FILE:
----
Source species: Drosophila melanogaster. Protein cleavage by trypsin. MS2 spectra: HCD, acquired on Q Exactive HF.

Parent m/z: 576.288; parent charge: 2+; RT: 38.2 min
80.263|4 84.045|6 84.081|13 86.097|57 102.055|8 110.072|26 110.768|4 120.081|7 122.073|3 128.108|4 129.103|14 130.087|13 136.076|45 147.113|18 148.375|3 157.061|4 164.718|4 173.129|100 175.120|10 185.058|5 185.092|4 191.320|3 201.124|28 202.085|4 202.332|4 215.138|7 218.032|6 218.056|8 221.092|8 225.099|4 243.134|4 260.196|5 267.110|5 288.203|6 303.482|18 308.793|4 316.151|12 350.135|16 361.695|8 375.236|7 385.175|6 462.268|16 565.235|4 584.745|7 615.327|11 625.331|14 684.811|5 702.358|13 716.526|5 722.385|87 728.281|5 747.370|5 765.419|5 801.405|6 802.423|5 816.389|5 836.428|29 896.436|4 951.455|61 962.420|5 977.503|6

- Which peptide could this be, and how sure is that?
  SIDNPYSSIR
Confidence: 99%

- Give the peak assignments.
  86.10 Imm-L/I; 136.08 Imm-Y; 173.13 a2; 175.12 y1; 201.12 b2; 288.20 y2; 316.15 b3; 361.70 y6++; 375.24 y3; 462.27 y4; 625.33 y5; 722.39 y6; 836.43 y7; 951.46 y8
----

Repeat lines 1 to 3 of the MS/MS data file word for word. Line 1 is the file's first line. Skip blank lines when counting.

Source species: Drosophila melanogaster. Protein cleavage by trypsin. MS2 spectra: HCD, acquired on Q Exactive HF.

Parent m/z: 576.288; parent charge: 2+; RT: 38.2 min
80.263|4 84.045|6 84.081|13 86.097|57 102.055|8 110.072|26 110.768|4 120.081|7 122.073|3 128.108|4 129.103|14 130.087|13 136.076|45 147.113|18 148.375|3 157.061|4 164.718|4 173.129|100 175.120|10 185.058|5 185.092|4 191.320|3 201.124|28 202.085|4 202.332|4 215.138|7 218.032|6 218.056|8 221.092|8 225.099|4 243.134|4 260.196|5 267.110|5 288.203|6 303.482|18 308.793|4 316.151|12 350.135|16 361.695|8 375.236|7 385.175|6 462.268|16 565.235|4 584.745|7 615.327|11 625.331|14 684.811|5 702.358|13 716.526|5 722.385|87 728.281|5 747.370|5 765.419|5 801.405|6 802.423|5 816.389|5 836.428|29 896.436|4 951.455|61 962.420|5 977.503|6